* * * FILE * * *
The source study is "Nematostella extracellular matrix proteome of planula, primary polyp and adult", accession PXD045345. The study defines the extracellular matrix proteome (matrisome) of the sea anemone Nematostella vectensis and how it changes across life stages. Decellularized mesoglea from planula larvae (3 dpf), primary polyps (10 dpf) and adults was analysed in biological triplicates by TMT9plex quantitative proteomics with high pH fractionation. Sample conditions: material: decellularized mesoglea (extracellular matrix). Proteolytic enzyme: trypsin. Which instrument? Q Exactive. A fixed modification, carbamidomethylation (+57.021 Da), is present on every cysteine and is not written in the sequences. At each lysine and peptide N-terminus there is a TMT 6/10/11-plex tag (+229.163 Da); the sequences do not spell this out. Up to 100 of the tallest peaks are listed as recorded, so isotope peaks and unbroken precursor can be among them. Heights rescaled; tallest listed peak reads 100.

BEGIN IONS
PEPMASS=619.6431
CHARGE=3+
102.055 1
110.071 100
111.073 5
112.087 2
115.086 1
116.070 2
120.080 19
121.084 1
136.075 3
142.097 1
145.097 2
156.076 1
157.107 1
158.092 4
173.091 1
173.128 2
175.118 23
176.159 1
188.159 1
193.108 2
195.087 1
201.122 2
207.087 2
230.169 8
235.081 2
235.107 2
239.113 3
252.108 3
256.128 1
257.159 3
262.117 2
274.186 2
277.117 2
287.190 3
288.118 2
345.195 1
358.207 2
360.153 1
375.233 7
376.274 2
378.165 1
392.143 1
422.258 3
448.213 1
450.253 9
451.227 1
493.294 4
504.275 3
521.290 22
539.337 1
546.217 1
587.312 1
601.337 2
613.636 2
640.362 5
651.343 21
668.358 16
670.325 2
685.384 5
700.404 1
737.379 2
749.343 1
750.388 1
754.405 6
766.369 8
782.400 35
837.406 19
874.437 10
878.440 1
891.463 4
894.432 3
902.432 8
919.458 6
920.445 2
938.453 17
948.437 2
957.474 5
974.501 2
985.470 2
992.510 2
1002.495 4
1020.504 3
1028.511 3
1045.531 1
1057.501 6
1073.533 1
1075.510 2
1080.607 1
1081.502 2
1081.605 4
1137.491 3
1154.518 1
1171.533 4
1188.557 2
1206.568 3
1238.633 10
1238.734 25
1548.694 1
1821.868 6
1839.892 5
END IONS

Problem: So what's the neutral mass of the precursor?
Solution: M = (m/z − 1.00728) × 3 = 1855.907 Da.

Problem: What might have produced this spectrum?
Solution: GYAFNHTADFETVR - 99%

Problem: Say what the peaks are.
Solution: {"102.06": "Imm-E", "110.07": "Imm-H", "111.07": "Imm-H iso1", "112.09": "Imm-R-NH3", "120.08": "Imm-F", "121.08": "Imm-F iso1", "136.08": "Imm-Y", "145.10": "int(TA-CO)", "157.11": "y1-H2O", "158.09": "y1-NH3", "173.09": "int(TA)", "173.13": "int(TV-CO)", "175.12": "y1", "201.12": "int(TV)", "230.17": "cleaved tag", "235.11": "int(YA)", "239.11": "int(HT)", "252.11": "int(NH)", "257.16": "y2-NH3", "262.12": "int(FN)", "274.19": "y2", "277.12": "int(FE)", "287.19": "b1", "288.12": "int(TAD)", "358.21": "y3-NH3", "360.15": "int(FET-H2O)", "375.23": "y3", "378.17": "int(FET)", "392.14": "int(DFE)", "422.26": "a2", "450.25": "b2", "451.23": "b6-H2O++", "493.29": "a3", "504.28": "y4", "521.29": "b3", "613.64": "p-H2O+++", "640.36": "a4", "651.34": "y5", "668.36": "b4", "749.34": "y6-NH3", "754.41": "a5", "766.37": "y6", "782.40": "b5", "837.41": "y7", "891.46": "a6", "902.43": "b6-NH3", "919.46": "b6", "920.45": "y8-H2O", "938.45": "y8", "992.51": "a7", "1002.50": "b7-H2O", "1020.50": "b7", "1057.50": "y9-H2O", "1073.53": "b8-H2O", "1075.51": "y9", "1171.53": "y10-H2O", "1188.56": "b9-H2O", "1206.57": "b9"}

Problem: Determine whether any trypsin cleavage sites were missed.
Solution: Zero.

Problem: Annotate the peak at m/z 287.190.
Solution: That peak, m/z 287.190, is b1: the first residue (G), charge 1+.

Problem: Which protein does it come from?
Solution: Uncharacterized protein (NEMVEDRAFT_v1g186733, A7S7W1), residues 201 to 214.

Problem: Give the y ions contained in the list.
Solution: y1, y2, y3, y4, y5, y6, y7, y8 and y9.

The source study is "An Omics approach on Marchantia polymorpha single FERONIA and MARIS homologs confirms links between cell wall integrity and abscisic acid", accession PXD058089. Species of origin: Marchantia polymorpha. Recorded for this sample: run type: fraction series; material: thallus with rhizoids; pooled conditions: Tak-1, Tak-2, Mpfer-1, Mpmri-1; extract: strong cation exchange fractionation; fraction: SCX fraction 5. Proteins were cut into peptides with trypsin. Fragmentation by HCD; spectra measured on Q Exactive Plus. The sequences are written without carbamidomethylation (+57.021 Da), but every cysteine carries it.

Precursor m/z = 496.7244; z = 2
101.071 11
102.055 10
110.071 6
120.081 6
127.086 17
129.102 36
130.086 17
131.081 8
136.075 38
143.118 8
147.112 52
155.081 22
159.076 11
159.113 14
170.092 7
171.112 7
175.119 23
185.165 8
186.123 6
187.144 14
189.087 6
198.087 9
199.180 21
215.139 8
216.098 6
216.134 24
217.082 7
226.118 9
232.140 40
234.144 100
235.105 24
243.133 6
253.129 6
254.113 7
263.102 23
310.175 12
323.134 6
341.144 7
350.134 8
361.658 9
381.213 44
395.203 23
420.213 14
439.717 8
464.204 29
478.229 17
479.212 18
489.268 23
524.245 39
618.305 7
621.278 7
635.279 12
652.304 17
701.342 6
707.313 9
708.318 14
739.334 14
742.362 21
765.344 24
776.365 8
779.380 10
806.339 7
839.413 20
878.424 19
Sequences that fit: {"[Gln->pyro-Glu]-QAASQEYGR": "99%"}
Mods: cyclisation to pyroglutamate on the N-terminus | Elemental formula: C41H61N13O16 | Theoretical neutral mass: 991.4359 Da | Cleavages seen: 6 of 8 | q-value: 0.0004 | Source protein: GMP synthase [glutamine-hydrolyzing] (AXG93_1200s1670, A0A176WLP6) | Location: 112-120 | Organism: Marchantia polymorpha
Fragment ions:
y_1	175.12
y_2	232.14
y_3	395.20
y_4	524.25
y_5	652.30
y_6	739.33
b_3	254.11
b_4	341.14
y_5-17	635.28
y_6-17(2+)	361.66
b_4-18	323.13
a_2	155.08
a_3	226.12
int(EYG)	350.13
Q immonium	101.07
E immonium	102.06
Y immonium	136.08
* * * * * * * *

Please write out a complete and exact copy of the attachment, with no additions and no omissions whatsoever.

The source study is "Nematostella extracellular matrix proteome of planula, primary polyp and adult", accession PXD045345. The study defines the extracellular matrix proteome (matrisome) of the sea anemone Nematostella vectensis and how it changes across life stages. Decellularized mesoglea from planula larvae (3 dpf), primary polyps (10 dpf) and adults was analysed in biological triplicates by TMT9plex quantitative proteomics with high pH fractionation. Sample conditions: material: decellularized mesoglea (extracellular matrix). Proteolytic enzyme: trypsin. Which instrument? Q Exactive. A fixed modification, carbamidomethylation (+57.021 Da), is present on every cysteine and is not written in the sequences. At each lysine and peptide N-terminus there is a TMT 6/10/11-plex tag (+229.163 Da); the sequences do not spell this out. Up to 100 of the tallest peaks are listed as recorded, so isotope peaks and unbroken precursor can be among them. Heights rescaled; tallest listed peak reads 100.

BEGIN IONS
PEPMASS=619.6431
CHARGE=3+
102.055 1
110.071 100
111.073 5
112.087 2
115.086 1
116.070 2
120.080 19
121.084 1
136.075 3
142.097 1
145.097 2
156.076 1
157.107 1
158.092 4
173.091 1
173.128 2
175.118 23
176.159 1
188.159 1
193.108 2
195.087 1
201.122 2
207.087 2
230.169 8
235.081 2
235.107 2
239.113 3
252.108 3
256.128 1
257.159 3
262.117 2
274.186 2
277.117 2
287.190 3
288.118 2
345.195 1
358.207 2
360.153 1
375.233 7
376.274 2
378.165 1
392.143 1
422.258 3
448.213 1
450.253 9
451.227 1
493.294 4
504.275 3
521.290 22
539.337 1
546.217 1
587.312 1
601.337 2
613.636 2
640.362 5
651.343 21
668.358 16
670.325 2
685.384 5
700.404 1
737.379 2
749.343 1
750.388 1
754.405 6
766.369 8
782.400 35
837.406 19
874.437 10
878.440 1
891.463 4
894.432 3
902.432 8
919.458 6
920.445 2
938.453 17
948.437 2
957.474 5
974.501 2
985.470 2
992.510 2
1002.495 4
1020.504 3
1028.511 3
1045.531 1
1057.501 6
1073.533 1
1075.510 2
1080.607 1
1081.502 2
1081.605 4
1137.491 3
1154.518 1
1171.533 4
1188.557 2
1206.568 3
1238.633 10
1238.734 25
1548.694 1
1821.868 6
1839.892 5
END IONS

Problem: So what's the neutral mass of the precursor?
Solution: M = (m/z − 1.00728) × 3 = 1855.907 Da.

Problem: What might have produced this spectrum?
Solution: GYAFNHTADFETVR - 99%

Problem: Say what the peaks are.
Solution: {"102.06": "Imm-E", "110.07": "Imm-H", "111.07": "Imm-H iso1", "112.09": "Imm-R-NH3", "120.08": "Imm-F", "121.08": "Imm-F iso1", "136.08": "Imm-Y", "145.10": "int(TA-CO)", "157.11": "y1-H2O", "158.09": "y1-NH3", "173.09": "int(TA)", "173.13": "int(TV-CO)", "175.12": "y1", "201.12": "int(TV)", "230.17": "cleaved tag", "235.11": "int(YA)", "239.11": "int(HT)", "252.11": "int(NH)", "257.16": "y2-NH3", "262.12": "int(FN)", "274.19": "y2", "277.12": "int(FE)", "287.19": "b1", "288.12": "int(TAD)", "358.21": "y3-NH3", "360.15": "int(FET-H2O)", "375.23": "y3", "378.17": "int(FET)", "392.14": "int(DFE)", "422.26": "a2", "450.25": "b2", "451.23": "b6-H2O++", "493.29": "a3", "504.28": "y4", "521.29": "b3", "613.64": "p-H2O+++", "640.36": "a4", "651.34": "y5", "668.36": "b4", "749.34": "y6-NH3", "754.41": "a5", "766.37": "y6", "782.40": "b5", "837.41": "y7", "891.46": "a6", "902.43": "b6-NH3", "919.46": "b6", "920.45": "y8-H2O", "938.45": "y8", "992.51": "a7", "1002.50": "b7-H2O", "1020.50": "b7", "1057.50": "y9-H2O", "1073.53": "b8-H2O", "1075.51": "y9", "1171.53": "y10-H2O", "1188.56": "b9-H2O", "1206.57": "b9"}

Problem: Determine whether any trypsin cleavage sites were missed.
Solution: Zero.

Problem: Annotate the peak at m/z 287.190.
Solution: That peak, m/z 287.190, is b1: the first residue (G), charge 1+.

Problem: Which protein does it come from?
Solution: Uncharacterized protein (NEMVEDRAFT_v1g186733, A7S7W1), residues 201 to 214.

Problem: Give the y ions contained in the list.
Solution: y1, y2, y3, y4, y5, y6, y7, y8 and y9.

The source study is "An Omics approach on Marchantia polymorpha single FERONIA and MARIS homologs confirms links between cell wall integrity and abscisic acid", accession PXD058089. Species of origin: Marchantia polymorpha. Recorded for this sample: run type: fraction series; material: thallus with rhizoids; pooled conditions: Tak-1, Tak-2, Mpfer-1, Mpmri-1; extract: strong cation exchange fractionation; fraction: SCX fraction 5. Proteins were cut into peptides with trypsin. Fragmentation by HCD; spectra measured on Q Exactive Plus. The sequences are written without carbamidomethylation (+57.021 Da), but every cysteine carries it.

Precursor m/z = 496.7244; z = 2
101.071 11
102.055 10
110.071 6
120.081 6
127.086 17
129.102 36
130.086 17
131.081 8
136.075 38
143.118 8
147.112 52
155.081 22
159.076 11
159.113 14
170.092 7
171.112 7
175.119 23
185.165 8
186.123 6
187.144 14
189.087 6
198.087 9
199.180 21
215.139 8
216.098 6
216.134 24
217.082 7
226.118 9
232.140 40
234.144 100
235.105 24
243.133 6
253.129 6
254.113 7
263.102 23
310.175 12
323.134 6
341.144 7
350.134 8
361.658 9
381.213 44
395.203 23
420.213 14
439.717 8
464.204 29
478.229 17
479.212 18
489.268 23
524.245 39
618.305 7
621.278 7
635.279 12
652.304 17
701.342 6
707.313 9
708.318 14
739.334 14
742.362 21
765.344 24
776.365 8
779.380 10
806.339 7
839.413 20
878.424 19
Sequences that fit: {"[Gln->pyro-Glu]-QAASQEYGR": "99%"}
Mods: cyclisation to pyroglutamate on the N-terminus | Elemental formula: C41H61N13O16 | Theoretical neutral mass: 991.4359 Da | Cleavages seen: 6 of 8 | q-value: 0.0004 | Source protein: GMP synthase [glutamine-hydrolyzing] (AXG93_1200s1670, A0A176WLP6) | Location: 112-120 | Organism: Marchantia polymorpha
Fragment ions:
y_1	175.12
y_2	232.14
y_3	395.20
y_4	524.25
y_5	652.30
y_6	739.33
b_3	254.11
b_4	341.14
y_5-17	635.28
y_6-17(2+)	361.66
b_4-18	323.13
a_2	155.08
a_3	226.12
int(EYG)	350.13
Q immonium	101.07
E immonium	102.06
Y immonium	136.08